Weekend vandalism of the war memorial in Halifax's Point Pleasant Park is proving both time-consuming and expensive to clean up – but people are still working on it.

The chemicals and paint used suggest the vandals wanted it to be difficult to restore the monument – even though a private graffiti company that specializes in this is on the job.

The Halifax Memorial was defaced with several types of paint, and possibly an oil-based rust-inhibitor. The clean-up requires specialized chemicals, a lot of time -- and plenty of elbow grease.

“It's a combination of the paint and the surface-type: it being granite, it's extremely porous,” said Kim Webber of Goodbye Graffiti. “We're having a very difficult time with that combination to get the graffiti off the monument.”

Robert Shaw, a veteran’s son, was disgusted by the act of vandalism.

“This is hallowed ground,” he said. “I was revolted.”

Shaw has been keeping tabs on the clean-up since it started.

He’s the son of a proud veteran who died two years ago. Tuesday would have been his dad's 95th birthday.

They spent many Remembrance Days at the Halifax Memorial.

“It was a very emotional experience for him to look upon the cenotaph and to also look out to the mouth of the harbour where so many men sailed to their peril,” Shaw said.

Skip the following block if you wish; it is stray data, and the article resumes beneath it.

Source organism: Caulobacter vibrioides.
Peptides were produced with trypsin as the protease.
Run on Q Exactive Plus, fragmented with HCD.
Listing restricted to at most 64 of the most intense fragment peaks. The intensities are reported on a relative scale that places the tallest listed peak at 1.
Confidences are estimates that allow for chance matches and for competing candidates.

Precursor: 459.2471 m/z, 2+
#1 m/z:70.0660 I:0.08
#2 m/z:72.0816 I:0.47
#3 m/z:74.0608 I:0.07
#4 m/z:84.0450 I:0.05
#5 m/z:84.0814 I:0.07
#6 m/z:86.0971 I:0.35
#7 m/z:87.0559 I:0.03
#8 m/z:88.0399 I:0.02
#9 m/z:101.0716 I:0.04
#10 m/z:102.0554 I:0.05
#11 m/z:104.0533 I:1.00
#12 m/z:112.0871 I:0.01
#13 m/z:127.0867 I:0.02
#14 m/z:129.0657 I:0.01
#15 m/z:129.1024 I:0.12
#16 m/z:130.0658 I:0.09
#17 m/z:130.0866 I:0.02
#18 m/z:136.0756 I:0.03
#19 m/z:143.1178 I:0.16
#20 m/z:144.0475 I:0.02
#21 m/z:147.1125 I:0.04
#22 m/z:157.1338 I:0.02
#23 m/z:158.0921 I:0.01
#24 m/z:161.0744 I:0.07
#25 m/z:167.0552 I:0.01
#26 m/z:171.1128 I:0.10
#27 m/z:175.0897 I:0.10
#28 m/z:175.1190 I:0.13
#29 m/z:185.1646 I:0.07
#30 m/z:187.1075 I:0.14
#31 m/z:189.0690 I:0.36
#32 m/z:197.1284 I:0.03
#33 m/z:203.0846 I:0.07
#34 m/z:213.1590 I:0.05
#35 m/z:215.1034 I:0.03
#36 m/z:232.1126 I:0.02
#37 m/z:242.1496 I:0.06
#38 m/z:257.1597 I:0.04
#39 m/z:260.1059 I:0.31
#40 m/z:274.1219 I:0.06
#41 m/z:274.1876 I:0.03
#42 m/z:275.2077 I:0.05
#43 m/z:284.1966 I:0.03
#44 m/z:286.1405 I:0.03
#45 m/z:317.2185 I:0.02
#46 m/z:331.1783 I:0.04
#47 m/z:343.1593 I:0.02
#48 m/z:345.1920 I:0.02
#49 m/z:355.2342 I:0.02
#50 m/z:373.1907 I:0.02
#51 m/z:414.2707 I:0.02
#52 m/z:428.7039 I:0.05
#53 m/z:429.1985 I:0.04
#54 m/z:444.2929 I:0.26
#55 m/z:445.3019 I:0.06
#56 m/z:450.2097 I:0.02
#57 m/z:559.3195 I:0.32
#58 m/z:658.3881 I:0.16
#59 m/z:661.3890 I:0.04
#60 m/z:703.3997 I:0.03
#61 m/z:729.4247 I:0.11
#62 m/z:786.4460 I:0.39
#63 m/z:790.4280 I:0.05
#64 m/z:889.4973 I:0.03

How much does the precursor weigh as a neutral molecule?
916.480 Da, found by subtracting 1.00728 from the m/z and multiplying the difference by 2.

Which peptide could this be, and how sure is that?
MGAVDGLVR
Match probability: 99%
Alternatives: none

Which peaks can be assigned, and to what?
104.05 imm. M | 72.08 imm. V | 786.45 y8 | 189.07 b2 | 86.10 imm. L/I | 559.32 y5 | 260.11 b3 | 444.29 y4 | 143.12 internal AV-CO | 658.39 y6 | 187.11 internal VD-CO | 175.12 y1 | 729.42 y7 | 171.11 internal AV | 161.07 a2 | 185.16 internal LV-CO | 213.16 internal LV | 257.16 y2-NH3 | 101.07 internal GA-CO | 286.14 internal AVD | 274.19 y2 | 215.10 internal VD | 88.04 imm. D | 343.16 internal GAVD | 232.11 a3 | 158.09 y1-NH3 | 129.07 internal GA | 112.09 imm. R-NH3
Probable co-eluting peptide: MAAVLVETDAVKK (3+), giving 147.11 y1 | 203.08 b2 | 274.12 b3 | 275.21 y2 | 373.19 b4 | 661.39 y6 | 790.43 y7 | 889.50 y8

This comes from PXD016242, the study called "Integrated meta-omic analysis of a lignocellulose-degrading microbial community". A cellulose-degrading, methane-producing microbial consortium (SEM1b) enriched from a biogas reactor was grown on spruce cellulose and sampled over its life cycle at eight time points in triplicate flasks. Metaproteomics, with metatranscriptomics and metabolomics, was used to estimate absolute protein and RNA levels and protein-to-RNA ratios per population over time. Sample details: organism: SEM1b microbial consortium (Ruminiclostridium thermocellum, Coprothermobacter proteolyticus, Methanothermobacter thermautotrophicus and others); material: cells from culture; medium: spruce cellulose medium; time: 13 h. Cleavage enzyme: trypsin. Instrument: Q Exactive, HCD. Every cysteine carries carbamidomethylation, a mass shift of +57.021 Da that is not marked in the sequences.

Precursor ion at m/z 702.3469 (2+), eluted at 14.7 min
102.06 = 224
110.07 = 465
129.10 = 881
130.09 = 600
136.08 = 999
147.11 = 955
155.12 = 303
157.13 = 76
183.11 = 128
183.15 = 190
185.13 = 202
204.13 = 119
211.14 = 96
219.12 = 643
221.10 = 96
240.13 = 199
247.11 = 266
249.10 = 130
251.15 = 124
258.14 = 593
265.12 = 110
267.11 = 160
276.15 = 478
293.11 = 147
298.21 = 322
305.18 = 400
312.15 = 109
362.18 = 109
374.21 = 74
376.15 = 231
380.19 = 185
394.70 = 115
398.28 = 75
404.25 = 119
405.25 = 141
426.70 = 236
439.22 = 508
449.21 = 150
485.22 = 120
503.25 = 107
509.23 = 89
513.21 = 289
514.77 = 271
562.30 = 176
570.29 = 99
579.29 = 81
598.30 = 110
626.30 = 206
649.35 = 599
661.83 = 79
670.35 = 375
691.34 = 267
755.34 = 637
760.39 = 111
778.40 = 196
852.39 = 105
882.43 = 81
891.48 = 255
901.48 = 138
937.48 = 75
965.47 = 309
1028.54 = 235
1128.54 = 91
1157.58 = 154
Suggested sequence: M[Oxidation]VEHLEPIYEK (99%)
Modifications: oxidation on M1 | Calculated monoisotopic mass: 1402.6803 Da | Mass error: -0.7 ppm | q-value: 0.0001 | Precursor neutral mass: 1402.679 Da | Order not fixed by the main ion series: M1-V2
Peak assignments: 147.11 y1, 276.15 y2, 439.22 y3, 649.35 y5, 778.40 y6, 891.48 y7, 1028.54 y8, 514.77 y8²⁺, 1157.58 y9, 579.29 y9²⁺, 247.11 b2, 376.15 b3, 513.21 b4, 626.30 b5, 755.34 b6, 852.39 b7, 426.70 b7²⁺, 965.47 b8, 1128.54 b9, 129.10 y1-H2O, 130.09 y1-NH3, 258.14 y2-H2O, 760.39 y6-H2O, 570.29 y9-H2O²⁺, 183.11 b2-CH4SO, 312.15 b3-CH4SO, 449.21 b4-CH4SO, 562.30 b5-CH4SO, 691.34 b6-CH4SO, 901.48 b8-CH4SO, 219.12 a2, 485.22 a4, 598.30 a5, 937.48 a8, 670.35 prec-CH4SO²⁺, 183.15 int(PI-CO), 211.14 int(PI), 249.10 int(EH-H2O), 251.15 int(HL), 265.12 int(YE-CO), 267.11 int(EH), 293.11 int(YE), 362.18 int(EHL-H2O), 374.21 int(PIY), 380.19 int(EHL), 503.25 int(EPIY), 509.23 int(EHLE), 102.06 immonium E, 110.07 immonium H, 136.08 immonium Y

Indeed, the memorial commemorates more than 3,200 Canadian and Newfoundland soldiers and sailors who lost their lives in the First and Second World Wars.

Beyond the shock value, no one's sure why vandals would target the site and other locations in the popular park, but taxpayers are on the hook for a fair amount of money.

“This one event cost the municipality an estimated $8,000,” said Halifax Regional Municipality spokesman Nick Ritcey. “We do have a standing offer with a graffiti company who removes graffiti from the streets - so benches and signs and things like that – but they don't actually come into parks and look after municipal assets like buildings.”

Veterans Affairs says the Halifax Memorial is not their property, but did offer the city whatever help might be required.

 All of it is more than a little disappointing for Shaw, who can't help but think what his father might've said.

“Forty years ago, he would have been angry and bitter, but he died a man of faith,” Shaw said. “And I think he would have found forgiveness in his heart.”

With files from CTV Atlantic’s Bruce Frisko.